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August 2022: Eighteen-Dollar-Per-Hour California Minimum Wage Initiative Fails

16 Aug


Update Applicable to:
All employers in the state of California.

What happened?
On July 7, 2022, the California Living Wage Act failed to collect enough signatures to qualify for the November 2022 ballot.

What are the details?
Backed by numerous labor organizations, the ballot initiative entitled the “California Living Wage Act of 2022” proposed increasing the California minimum wage over the next three years. The initiative would require California employers with 26 or more employees to pay minimum wage rates of $16 by 2023, $17 in 2024, and $18 by 2025.

The proposition was intended to be put before California voters in November 2022. It proposed to continue the State’s stair-step increase of the minimum wage as follows:

YearEmployers with 25 or Fewer EmployeesEmployers with 26 or More Employees
2023$15.00 per hour$16.00 per hour
2024$16.00 per hour$17.00 per hour
2025$17.00 per hour$18.00 per hour
2026$18.00 per hour$18.00 per hour

However, this proposed timeline will now need to be adjusted as The Living Wage Act failed to qualify for the 2022 ballot due to the late submission of verified signatures to the California Secretary of State.  The Proposition has been cleared for the 2024 ballot.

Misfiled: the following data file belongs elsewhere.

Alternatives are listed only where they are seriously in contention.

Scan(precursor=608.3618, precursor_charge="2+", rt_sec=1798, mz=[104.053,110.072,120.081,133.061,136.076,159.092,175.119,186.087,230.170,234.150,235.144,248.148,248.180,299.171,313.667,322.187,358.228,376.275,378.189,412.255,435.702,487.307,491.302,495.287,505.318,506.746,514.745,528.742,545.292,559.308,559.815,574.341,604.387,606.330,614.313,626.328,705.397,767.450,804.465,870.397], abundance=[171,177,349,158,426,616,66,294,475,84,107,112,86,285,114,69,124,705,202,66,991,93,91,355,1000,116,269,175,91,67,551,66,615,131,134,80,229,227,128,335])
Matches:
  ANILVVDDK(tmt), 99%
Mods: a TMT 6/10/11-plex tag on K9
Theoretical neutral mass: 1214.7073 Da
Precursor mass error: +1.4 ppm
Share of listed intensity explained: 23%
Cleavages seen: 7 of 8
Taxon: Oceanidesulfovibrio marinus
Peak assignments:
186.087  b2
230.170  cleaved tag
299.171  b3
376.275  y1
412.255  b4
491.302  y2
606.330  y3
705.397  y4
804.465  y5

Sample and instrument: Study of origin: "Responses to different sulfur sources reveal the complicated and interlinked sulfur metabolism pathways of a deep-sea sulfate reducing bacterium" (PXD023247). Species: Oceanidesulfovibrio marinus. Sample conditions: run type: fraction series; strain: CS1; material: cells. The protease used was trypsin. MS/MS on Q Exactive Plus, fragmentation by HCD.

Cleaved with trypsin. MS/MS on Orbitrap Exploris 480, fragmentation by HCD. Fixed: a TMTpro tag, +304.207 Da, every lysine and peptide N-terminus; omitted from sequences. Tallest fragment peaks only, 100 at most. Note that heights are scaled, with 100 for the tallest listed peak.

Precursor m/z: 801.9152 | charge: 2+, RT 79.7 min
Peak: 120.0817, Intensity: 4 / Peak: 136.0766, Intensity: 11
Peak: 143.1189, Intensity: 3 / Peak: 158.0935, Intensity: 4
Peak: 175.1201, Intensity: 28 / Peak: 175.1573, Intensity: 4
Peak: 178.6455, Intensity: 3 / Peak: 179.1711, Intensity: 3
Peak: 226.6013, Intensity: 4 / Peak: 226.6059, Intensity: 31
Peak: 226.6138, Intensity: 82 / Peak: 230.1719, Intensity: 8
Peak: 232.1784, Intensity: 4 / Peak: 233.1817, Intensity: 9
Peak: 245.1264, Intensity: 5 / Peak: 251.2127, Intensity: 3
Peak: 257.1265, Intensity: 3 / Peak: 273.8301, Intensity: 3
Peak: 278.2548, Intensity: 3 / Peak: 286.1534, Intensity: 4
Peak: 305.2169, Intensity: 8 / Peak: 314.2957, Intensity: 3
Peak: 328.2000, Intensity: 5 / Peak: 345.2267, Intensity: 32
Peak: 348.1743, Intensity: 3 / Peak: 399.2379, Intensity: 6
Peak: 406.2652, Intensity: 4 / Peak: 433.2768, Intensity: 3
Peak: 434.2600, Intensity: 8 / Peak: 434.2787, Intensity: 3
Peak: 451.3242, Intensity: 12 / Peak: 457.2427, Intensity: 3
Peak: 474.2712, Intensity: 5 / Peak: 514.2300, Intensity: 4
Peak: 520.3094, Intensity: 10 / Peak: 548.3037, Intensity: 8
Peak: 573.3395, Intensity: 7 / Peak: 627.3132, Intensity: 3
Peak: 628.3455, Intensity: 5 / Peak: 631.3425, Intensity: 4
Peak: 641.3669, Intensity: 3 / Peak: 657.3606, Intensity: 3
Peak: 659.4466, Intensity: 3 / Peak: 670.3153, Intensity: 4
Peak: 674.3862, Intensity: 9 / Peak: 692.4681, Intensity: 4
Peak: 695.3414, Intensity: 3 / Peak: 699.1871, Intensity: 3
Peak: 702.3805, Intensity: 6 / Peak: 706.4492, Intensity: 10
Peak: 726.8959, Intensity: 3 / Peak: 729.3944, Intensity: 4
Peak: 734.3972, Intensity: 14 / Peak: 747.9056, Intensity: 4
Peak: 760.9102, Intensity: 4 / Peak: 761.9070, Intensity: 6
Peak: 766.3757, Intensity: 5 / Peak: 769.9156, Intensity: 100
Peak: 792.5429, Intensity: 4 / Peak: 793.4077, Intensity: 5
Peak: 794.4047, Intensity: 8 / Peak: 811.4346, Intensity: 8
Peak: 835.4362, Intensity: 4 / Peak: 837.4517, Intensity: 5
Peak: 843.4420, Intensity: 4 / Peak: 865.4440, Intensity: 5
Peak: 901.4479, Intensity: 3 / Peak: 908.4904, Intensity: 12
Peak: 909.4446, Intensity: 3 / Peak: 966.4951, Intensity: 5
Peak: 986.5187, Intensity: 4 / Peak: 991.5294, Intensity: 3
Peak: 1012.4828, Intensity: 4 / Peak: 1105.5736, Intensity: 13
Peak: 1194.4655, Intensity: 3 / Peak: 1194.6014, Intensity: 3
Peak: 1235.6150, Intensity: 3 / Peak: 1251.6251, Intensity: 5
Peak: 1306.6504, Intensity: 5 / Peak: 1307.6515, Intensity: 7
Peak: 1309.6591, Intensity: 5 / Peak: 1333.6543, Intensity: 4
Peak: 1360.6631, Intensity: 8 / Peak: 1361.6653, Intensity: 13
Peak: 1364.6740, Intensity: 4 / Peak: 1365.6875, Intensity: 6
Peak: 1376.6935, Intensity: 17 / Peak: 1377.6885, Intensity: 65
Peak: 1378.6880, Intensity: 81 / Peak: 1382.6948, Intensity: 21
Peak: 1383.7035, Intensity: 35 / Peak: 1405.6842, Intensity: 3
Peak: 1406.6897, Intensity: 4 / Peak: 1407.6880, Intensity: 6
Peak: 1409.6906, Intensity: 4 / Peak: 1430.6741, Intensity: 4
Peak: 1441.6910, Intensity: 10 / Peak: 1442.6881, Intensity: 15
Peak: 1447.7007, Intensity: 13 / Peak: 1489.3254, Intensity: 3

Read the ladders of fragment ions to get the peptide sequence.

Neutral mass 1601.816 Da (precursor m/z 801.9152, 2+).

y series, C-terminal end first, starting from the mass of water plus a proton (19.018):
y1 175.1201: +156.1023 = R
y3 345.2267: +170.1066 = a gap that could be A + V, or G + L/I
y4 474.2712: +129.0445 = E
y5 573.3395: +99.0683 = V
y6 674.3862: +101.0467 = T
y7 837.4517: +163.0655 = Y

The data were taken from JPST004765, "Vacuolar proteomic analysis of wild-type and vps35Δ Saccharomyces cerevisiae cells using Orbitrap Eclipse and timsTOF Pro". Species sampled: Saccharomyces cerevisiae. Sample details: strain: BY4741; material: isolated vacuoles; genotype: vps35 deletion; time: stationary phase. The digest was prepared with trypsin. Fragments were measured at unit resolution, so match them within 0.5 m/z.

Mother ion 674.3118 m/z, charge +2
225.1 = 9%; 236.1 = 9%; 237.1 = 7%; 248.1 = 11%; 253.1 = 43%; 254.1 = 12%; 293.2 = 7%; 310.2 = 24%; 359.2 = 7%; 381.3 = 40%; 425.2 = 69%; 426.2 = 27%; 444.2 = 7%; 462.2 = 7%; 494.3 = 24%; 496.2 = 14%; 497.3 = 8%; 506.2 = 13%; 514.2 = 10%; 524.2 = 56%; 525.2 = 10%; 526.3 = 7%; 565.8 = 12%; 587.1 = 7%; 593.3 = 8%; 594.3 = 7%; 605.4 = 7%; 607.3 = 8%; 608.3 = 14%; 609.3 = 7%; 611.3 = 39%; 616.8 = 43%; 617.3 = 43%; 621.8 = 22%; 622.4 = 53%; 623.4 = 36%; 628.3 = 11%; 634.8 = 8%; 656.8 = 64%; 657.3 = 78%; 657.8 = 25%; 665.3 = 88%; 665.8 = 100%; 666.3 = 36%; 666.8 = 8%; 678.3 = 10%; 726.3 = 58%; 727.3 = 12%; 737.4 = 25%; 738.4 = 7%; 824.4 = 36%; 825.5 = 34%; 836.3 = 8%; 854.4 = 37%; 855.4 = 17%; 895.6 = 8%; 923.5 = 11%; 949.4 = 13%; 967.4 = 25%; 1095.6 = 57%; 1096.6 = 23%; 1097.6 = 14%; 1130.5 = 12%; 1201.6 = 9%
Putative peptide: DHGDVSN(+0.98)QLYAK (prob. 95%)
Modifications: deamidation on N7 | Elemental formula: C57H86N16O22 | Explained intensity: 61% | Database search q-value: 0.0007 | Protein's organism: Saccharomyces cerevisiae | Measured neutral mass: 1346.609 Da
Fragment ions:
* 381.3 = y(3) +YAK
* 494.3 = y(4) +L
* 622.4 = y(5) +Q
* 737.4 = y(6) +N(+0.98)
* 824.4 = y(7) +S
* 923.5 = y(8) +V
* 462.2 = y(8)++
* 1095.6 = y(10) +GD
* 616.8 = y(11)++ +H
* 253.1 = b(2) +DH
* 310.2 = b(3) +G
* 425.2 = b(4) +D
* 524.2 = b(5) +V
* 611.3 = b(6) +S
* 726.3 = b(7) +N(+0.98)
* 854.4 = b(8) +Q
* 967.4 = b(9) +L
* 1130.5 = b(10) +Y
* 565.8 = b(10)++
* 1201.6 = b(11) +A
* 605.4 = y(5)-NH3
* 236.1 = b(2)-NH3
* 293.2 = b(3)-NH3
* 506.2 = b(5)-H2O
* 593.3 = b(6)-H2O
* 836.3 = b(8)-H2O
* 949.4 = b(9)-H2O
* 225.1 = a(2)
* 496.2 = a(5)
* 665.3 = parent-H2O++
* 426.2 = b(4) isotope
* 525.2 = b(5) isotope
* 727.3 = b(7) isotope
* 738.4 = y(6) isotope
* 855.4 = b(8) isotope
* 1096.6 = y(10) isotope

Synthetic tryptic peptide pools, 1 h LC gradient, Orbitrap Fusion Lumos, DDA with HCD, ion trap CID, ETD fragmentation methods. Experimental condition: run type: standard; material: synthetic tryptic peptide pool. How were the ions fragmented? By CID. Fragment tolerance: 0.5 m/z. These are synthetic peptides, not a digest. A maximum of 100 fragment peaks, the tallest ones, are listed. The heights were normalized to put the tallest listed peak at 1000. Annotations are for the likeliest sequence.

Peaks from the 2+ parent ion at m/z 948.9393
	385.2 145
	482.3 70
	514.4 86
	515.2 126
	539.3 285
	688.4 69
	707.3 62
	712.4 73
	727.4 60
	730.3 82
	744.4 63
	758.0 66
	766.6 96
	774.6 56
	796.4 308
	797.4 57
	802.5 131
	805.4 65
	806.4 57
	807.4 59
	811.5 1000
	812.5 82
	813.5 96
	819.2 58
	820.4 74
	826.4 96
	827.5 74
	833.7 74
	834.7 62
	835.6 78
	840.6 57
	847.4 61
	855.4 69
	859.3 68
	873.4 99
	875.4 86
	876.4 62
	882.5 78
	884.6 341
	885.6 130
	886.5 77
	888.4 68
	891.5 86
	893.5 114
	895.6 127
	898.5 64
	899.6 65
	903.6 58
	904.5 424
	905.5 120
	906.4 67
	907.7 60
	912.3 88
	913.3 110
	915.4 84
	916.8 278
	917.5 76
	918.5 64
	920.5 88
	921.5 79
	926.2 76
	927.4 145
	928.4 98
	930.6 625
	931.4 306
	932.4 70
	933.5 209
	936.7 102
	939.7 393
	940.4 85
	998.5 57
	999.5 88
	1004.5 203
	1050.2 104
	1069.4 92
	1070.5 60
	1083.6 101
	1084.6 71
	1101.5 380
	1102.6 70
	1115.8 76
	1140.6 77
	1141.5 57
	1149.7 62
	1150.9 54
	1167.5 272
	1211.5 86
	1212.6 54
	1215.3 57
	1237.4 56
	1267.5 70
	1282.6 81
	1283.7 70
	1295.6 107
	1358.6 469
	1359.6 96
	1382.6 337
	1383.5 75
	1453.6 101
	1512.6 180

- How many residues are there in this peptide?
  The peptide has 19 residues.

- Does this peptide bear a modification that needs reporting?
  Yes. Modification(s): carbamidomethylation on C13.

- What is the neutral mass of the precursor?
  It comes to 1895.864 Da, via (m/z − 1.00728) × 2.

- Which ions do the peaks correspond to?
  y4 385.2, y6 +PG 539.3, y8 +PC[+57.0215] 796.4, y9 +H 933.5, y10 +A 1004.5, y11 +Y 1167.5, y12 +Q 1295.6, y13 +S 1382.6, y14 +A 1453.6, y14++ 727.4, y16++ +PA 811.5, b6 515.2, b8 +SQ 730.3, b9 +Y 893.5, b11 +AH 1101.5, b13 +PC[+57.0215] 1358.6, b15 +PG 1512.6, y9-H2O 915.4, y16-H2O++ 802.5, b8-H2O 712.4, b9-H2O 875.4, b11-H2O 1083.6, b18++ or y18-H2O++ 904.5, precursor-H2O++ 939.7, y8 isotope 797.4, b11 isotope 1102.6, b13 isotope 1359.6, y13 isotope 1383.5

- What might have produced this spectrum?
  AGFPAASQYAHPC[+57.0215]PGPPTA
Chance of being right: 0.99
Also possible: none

Advocates of the measure filed a lawsuit pushing to place the Proposition on the 2022 ballot, but the court found the proponents’ arguments “unpersuasive.”

For more information, please see the links below:

California Living Wage Act

Article 1Article 2

What do employers need to do?
Employers should review the links above and look for new updates regarding the California Living Wage Act.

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This communication is intended solely for the purpose of conveying information. The present post might incorporate hyperlinks directing readers to websites managed by third-party entities. The inclusion of any links within this communication is meant to serve as points of reference and could encompass opinion articles from various law firms, articles from HR associations, official websites, news releases, and documents of government agencies, and other relevant third-party sources. Vensure has no authority over these external websites and bears no responsibility for their content. Furthermore, Vensure does not endorse the materials present on these websites. The contents of this communication should not be interpreted as legal advice or as a legal standpoint concerning specific facts or scenarios. Nor should it be deemed an exhaustive compilation of facts potentially pertinent to federal, state, or local laws. It is strongly advised that employers solicit legal guidance from an employment attorney when undertaking actions in response to any legal updates provided. This is due to the possibility of future alterations occurring in federal, state, and local laws, regulations, as well as the directives and guidelines issued by governing agencies. These changes may transpire at any given time, potentially rendering certain portions of the content within this update void or inaccurate.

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